“We are extremely appreciative of the Texas Water Development Board’s commitment to improving our area’s ability to mitigate (lessen) and control the damaging effects of flooding in our region,” said Fuentes. “This project is critical to meet our current needs as well as accommodate for future growth in population, saving lives, homes, and properties for years to come.”
The Texas Water Development Board is a state agency, and among its many duties, it provides loans and grants for the water and wastewater needs of Texas’ economically-distressed areas.
It’s efforts must receive approval from a full-time, three-member Boardappointed by the governor, which considers loan applications from eligible applicants, awards grants for water-related research and planning, and conducts other Texas Water Development Board business, such as approving the state water plan.
Drainage in Hidalgo County is served by a network of large, manmade network of ditches that were constructed during the late 1970s through the middle 1980s to provide outfalls for the county. These ditches are collectively referred to as the Hidalgo County Master Drainage System.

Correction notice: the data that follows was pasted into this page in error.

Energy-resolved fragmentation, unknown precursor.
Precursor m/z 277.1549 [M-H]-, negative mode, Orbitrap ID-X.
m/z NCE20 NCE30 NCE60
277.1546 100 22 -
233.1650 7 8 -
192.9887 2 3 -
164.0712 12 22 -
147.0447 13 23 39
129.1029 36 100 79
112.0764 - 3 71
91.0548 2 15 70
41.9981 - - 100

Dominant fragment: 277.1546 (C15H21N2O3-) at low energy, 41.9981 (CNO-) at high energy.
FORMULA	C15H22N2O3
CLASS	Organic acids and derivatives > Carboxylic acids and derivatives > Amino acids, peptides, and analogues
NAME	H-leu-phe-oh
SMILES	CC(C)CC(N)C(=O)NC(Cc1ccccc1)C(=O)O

Hidalgo County Drainage District No.1 is responsible for the development and maintenance of these ditches. It also provides planning and engineering functions required for the growth and development of the drainage system.
The mission of the Hidalgo County Drainage District No. 1 is to proactively manage the Hidalgo County Master Drainage System and allow for the efficient exportation of drainage water, to protect life and property for Hidalgo County residents, businesses and surrounding jurisdictions.
Raúl E. Sesin, PE, CFM, is the general manager of the Hidalgo County Drainage District No. 1.
The project’s planning phase is anticipated to end in August 2021, with the design phase commencing in November 2021. Expected construction is scheduled to begin in June 2022.
“On behalf of our community, we want to also thank Hidalgo County Commissioners Court, Gov. Greg Abbott, our state legislative delegation, and our team members who worked and supported our efforts to secure this funding,” Fuentes added.
According to the Texas Water Development Board:
• Over the past few years, Hidalgo County has experienced more frequent and intense storm events, resulting in widespread flooding that has impacted thousands of residents. Along with the unprecedented rainfall and flat terrain, the county has also seen rapid urbanization that has contributed more runoff to its system, further adding to the challenge of improving its current drainage capacity.